You couldn’t imagine my excitement when I heard about BloodStone, sure Nintendo and Activision announced their re-imaging of Goldeneye a month prior, but this was a spiritual successor to the best Bond game ever, and the team behind it even said they took inspiration from Everything or Nothing.
I got some quality hands on time with it at New York Comic Con, and the game was solid, though I questioned the melee system being one hit.
Then the game came out, and boy does it drop the ball. It does nothing terribly, but it does nothing good either. Its pretty much a standard run of the mill game with a Bond license attached to it. Might as well get this out of the way, the game is also only 4-4 1/2 hours long so there’s that.
But let’s go back to the melee system, which is pretty much just one-button press takedown, which is cool at first until you kind of seen them all… over and over again. There’s only so many animations and you do it often because it is tied into the shooting aspect of the game.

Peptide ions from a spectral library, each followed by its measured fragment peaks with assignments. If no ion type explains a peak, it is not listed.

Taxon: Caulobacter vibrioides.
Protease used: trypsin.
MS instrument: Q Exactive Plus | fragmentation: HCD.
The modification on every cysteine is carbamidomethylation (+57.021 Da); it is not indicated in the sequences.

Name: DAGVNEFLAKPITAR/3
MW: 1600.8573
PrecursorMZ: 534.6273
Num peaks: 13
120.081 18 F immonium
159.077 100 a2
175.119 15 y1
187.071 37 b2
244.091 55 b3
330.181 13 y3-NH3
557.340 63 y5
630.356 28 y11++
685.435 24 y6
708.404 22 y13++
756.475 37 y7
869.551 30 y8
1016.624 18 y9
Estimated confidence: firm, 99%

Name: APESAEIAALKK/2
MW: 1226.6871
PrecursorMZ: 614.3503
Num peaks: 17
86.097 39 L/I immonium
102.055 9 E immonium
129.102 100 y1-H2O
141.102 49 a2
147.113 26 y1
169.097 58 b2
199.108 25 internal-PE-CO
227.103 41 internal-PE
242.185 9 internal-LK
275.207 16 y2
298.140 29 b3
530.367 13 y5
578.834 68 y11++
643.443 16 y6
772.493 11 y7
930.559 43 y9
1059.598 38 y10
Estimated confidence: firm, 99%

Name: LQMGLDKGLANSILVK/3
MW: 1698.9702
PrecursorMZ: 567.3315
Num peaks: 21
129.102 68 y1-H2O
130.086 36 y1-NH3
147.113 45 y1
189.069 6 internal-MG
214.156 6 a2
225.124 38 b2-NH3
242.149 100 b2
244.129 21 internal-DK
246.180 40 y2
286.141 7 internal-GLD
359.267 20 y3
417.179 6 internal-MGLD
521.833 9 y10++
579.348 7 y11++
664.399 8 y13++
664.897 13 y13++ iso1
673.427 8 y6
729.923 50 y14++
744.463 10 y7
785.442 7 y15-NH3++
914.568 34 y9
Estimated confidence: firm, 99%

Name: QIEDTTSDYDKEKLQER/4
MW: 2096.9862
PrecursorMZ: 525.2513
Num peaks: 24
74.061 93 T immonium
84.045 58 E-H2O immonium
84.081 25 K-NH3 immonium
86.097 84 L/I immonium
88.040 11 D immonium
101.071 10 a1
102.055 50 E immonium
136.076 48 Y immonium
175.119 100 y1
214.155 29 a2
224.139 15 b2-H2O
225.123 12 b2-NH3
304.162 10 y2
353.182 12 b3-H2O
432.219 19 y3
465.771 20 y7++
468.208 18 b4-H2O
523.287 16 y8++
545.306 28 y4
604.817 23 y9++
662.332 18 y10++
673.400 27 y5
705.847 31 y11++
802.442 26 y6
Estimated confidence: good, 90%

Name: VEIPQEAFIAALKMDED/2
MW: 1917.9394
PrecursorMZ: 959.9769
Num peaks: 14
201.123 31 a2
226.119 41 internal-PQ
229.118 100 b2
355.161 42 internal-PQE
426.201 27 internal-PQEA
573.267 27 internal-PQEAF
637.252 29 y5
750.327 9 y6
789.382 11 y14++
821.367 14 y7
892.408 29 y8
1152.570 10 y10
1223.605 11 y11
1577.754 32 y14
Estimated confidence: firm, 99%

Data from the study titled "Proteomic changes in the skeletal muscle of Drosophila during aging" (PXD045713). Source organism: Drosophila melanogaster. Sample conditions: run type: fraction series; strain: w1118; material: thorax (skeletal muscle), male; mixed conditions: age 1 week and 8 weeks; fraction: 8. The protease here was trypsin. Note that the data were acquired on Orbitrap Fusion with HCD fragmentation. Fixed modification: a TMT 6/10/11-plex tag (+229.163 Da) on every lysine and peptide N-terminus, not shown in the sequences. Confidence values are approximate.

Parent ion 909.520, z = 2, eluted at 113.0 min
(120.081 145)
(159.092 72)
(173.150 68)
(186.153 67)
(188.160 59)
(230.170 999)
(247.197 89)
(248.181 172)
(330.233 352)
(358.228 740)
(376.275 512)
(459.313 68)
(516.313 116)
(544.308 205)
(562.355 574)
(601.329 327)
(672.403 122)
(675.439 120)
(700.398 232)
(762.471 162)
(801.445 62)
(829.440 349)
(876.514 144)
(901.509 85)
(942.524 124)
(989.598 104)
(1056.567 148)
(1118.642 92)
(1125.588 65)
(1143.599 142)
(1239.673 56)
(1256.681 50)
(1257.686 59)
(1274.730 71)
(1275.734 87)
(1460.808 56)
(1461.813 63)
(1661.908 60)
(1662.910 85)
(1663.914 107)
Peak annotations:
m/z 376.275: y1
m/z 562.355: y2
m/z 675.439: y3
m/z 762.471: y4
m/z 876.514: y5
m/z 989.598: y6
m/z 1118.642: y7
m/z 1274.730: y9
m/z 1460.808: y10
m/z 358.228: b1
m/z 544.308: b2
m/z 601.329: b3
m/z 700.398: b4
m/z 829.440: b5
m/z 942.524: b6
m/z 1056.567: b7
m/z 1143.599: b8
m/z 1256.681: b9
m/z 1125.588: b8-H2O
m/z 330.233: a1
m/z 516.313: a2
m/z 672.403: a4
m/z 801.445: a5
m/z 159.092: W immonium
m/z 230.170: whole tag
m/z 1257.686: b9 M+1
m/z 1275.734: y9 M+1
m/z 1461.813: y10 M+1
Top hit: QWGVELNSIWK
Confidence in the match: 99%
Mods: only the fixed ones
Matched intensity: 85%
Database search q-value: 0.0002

Speaking of the shooting aspect, that’s extremely broken. I read a review or hands on impressions before my game came that said you couldn’t aim while behind cover, and I’m like that makes no difference when you are doing blind-fire. Then I got the game and realized what they meant for whatever reason you really can’t line up shoots while you are in cover which relates to both blindfire and normal aiming so during especially intense firefights you literally have to pop out of cover to line up your shoots which isn’t always possible, and you exhaust too much ammo doing blindfire and trying to line up the shoot. The best use of shooting is the Accuracy Shot, which you get each time you do a takedown as it automatically homes in on an enemy and kills them. When super auto-aim is the best part of your shooting, you probably need to work on something.